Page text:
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Code 46 | Review

Mind over Matter

Winterbottom’s anti-climatic text of fresh new ideas stuck in a traffic jam of sorts.

A certain disconnection, and perhaps a little concentration from the viewer is required to copiously appreciate Michael Winterbottom’s newest film – a must for sci-fi fans who have been wishing for the second coming of Blade Runner instead of the mind numbing special-effects bonanza of say a Roland Emmerich pic.

Frank Cottrell Boyce’s screenplay proposes a sci-fi world that dips into the geographical politics and gravitates towards a rendering that’s sees a future filled with potential biological harm, non-issues of globalization and memory manipulation. If Gondry’s Eternal Sunshine of the Spotless Mind taught us that exploitation of the memory was bad, then Code 46 tells us that pressing the delete button on one’s past is a must for survival. Tim Robbins (Mystic River) follows his Oscar-winning performance with another ‘repressed’ character, this time a detective investigating a criminal who he ends up falling for. The amazing Samantha Morton (In America) plays an assembly line worker who is being investigated for stealing ‘papelles’ – a sort of passport needed for traveling the world but something which also helps instantly change social class. Together the two break the code as mentioned in the film’s beginning titles, – one that was established to protect the gene pool of the population – but one has got to wonder, how such an advanced society somehow forgot about birth-control and other forms of disease prevention.

With an Antonionian awareness of the relationship between space and people, filmmaker Michael Winterbottom’s visual text initially opens with a nice aerial shot of the wasteland plains, but for the rest of the picture the director summons up very little effort in modifying the look of his locations. Modern Shanghai provides the wired world look; one shot inside a ringed-shaped illuminated hotel is beautiful in design, while the economically broke India serves as the contrasting playground of devastation but also serves as a place of freedom. The visceral, grainy lighting captures mood but the moments of intimacy lack the suggested emotional depth that strings the two together and the film’s soundtrack follows in the footsteps of Winterbottom’s 24 Hour Party People, look for an amusing appearance from The Clash’s front man singing a classic in a karaoke bar sequence. As a sci-fi film, Winterbottom’s works because of the ideas that get transmitted through the dialogue – a feasible anti-virus chatter about not so distant future epidemics combined with a curious use of the English language that minces word with other foreign languages. Unfortunately, the morsel of romanticism lacks the imminent intensity, and the narrative removes all thriller elements of the chase, bouncing around from a high security anti-trust scenario to a world of mental blockage and sparse movement.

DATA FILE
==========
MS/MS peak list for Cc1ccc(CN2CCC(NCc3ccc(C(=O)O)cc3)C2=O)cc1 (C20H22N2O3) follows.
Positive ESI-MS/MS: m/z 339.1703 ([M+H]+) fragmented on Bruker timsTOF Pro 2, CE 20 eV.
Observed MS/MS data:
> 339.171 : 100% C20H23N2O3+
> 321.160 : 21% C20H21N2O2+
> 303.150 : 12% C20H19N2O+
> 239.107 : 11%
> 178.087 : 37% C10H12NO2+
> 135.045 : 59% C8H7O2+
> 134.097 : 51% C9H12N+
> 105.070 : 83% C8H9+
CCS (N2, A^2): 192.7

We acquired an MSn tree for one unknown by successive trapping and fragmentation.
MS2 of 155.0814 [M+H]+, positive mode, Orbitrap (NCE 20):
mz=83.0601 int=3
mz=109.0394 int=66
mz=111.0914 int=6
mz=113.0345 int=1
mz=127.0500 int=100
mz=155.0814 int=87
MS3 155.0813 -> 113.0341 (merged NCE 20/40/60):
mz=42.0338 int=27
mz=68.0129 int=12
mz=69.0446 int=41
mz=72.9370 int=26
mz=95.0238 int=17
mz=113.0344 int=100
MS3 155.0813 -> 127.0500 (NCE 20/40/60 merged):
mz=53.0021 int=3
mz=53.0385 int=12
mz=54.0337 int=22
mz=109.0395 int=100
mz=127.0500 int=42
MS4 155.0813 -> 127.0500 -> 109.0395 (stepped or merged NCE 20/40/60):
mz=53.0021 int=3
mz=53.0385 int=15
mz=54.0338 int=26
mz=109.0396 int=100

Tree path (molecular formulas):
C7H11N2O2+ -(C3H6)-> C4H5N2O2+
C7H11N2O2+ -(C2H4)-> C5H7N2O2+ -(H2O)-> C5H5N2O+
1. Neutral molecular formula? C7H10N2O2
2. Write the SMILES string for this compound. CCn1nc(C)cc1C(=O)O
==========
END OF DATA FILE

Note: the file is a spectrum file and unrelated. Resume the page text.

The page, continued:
With the recent breakouts of SARS, West Nile disease and the drive to extend human life beyond all possibilities as with cloning lends itself to Code 46’s genetic and thematic ideas, surely those entering the film will be at odds with an art-film take on the sci-fi genre and the lack of entertainment value won’t help the film either in extended runs. Just wait to see what the director has in store next.

Rating 2.5 stars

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Eric Lavallée is the founder, CEO, editor-in-chief, film journalist and critic at (founded in 2000). Eric is a regular at Sundance, Cannes and TIFF. He has a BFA in Film Studies at the Mel Hoppenheim School of Cinema. In 2013 he served as a Narrative Competition Jury Member at the SXSW Film Festival. He was an associate producer on Mark Jackson's This Teacher (2018 LA Film Festival, 2018 BFI London). In 2022 he served as a New Flesh Comp for Best First Feature at the 2022 Fantasia Intl. Film Festival. Current top films for 2022 include Tár (Todd Field), All That Breathes (Shaunak Sen), Aftersun (Charlotte Wells).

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